7 Oct 2011

Communion and Prayer: The Fellowship of the Saints

Author: Bobby Valentine | Filed under: Bobby's World, Discipleship, Kingdom, Ministry, Prayer, Spiritual Disciplines, Worship
Many people in the last decade and a half have felt their lives lacking something of a “spiritual” nature. We went to “church” on a routine basis but that did not seem to fill the void. I was one of those people. My religious background had prepared me quite well for defending some doctrinal propositions and equipped me for fairly good “bible study.” Coming from my background, though, I rarely thought of my journey with God in terms of “relationship” but more in ritualistic terms such as “being a member of the Church” (as I used to put it).

One day, it was 1997, a lady in my congregation came to me and asked me to teach her how to pray. This was a most unusual question for me – isn’t that a great irony! Up to this point in my journey prayer was simply something I did . . . a command to fulfill. As a result I can testify that my own prayer life was quite superficial. I said thank you at meals, asked for forgiveness of sins and the like. But I did not know how to pray.  I probably still don’t.

To be honest I was of no help to this dear sister . . . however she caused me some serious angst. I read in Scriptures of God’s People having dynamic “relationships” with God. They were quite conscious of his Presence in their lives.

In my own journey I discovered that the doctrine of the Holy Spirit that I had inherited (based on a certain school of philosophy known as Lockean) made “experiencing” the divine Presence a virtual impossibility. But the more I read the scripture the more I realized that something was not right . . . God did want me to experience his gracious Presence.

Through great passages like Exodus 24.1-11 and Ephesians 1 and 3 I came to see that “communion” is one of the central organizing themes of Scripture. God created us for communion (i.e. relationship and intimacy) and God redeemed us to restore the communion (i.e. relationship and intimacy) that had been lost. The Cross was not, and is not, an “end” but a “means” to the goal . . . that is intimate, rich, deep, restored communion with the Almighty.

Communion, therefore, necessarily implies “community.” Indeed it demands it! Again, through Bible study I have come to a much more dynamic view of God’s Family, the church. In fact God’s Church/Family is the greatest “thing” on planet Earth. Paul in Eph. 1.18-19 tells us of God’s “riches” concentrated among the saints and in 3.14ff he tells us of a family that is in “heaven and on earth.” In the past I had pretty much limited God’s church (drastically) to a few “sound” Churches of Christ but this passage (others helped) rewrote my entire ecclesiology. God’s family was hardly limited to my “local” fellowship but was cosmic in dimension transcending not only cultural barriers but also the barriers of history. We have fellowship with God’s Family, even those who have gone on before. Paul makes it quite clear that it is together (i.e. in communion!) with “all” the saints we experience, know, God’s amazing love and Presence. Of course Hebrews 11 and Revelation reflect this deeper and more “mysterious” notion of communion.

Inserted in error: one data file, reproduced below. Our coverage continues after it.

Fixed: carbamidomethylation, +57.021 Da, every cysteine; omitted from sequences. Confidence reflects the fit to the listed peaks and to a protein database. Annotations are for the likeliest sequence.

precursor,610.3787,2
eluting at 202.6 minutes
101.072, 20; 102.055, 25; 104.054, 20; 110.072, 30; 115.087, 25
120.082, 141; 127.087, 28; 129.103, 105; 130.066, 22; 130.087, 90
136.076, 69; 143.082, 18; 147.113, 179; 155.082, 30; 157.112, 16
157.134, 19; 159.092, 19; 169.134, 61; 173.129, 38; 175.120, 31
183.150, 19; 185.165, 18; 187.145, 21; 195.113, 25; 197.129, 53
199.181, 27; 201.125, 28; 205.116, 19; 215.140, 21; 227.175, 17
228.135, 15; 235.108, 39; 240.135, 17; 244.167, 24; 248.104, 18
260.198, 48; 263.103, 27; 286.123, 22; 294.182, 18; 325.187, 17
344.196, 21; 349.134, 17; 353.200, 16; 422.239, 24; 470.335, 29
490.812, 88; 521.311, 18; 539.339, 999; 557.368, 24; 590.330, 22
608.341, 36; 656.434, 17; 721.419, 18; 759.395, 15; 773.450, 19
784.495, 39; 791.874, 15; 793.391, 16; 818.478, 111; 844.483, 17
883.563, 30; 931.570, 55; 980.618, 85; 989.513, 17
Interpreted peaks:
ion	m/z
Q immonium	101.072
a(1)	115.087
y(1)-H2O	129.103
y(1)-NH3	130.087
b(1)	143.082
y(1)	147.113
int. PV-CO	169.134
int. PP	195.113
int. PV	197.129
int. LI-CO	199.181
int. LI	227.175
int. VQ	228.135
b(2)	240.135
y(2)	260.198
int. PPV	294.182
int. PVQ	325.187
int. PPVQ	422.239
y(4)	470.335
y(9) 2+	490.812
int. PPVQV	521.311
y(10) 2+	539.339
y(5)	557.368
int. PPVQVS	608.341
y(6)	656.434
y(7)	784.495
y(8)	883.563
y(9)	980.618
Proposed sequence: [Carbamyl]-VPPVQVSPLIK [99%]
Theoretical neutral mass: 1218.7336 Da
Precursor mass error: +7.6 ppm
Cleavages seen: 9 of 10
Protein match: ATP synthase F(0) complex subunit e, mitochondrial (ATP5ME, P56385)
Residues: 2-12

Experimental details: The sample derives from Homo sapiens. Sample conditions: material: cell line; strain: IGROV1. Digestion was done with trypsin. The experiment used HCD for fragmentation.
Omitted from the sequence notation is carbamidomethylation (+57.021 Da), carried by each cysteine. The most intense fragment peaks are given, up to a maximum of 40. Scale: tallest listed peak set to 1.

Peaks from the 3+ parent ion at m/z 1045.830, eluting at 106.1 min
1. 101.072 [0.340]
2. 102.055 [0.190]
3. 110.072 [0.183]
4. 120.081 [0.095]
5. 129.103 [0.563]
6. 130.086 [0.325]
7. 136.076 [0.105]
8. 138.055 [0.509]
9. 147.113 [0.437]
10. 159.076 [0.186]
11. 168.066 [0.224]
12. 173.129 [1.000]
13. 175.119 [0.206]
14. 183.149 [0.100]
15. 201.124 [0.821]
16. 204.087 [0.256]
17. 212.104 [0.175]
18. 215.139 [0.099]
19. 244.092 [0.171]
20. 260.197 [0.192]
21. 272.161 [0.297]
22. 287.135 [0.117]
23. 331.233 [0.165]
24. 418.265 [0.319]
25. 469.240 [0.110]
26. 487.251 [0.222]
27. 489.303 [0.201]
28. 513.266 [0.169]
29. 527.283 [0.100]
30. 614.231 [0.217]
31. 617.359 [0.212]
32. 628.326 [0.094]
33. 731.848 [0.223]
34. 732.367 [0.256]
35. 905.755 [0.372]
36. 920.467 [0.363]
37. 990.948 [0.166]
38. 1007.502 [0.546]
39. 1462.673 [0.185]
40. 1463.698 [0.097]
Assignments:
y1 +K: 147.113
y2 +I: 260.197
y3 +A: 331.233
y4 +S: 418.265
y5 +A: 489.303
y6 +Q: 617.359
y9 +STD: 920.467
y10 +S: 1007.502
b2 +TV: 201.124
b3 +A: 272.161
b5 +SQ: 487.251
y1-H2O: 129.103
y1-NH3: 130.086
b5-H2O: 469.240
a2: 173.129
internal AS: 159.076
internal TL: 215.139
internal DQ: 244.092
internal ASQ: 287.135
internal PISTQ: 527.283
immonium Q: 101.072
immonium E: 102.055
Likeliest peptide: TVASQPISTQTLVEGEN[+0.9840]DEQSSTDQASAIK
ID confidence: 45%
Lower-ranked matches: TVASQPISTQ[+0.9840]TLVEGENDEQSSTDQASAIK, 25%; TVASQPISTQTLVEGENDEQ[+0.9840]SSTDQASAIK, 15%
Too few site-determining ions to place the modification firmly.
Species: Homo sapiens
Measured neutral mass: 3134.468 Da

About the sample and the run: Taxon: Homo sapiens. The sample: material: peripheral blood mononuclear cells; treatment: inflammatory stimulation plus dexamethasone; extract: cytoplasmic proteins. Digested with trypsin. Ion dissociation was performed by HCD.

Because of my new found respect and appreciation for God’s Family, I have determined that they can be a blessing to my life. How? Through prayer. Perhaps one of the biggest changes in my theology is that I now believe in joining the saints in worship . . . especially prayer!

There is an unbelievably rich heritage of prayer among the saints. I began to pray the Psalms in the mid-1990s but now I also incorporate the prayers that many saints have written down through the ages. I join them, I appropriate their words and make them mine. I did not know how to pray on many occasions (through the dark days of my divorce is but one example) and many of these saints . . . nameless ones . . . have providentially given me a treasure of which I can never repay. Now I feel as if I have plugged into the rhythm of grace and flow with the river of the Spirit.

Bobby Valentine

One Response to “Communion and Prayer: The Fellowship of the Saints”

  1. kingdomseeking Says:

    I understand…I also hope that such a conversation as overcoming the lack of true communion with God will be a foreign conversation to our children.

    Grace and Peace,

    K. Rex Butts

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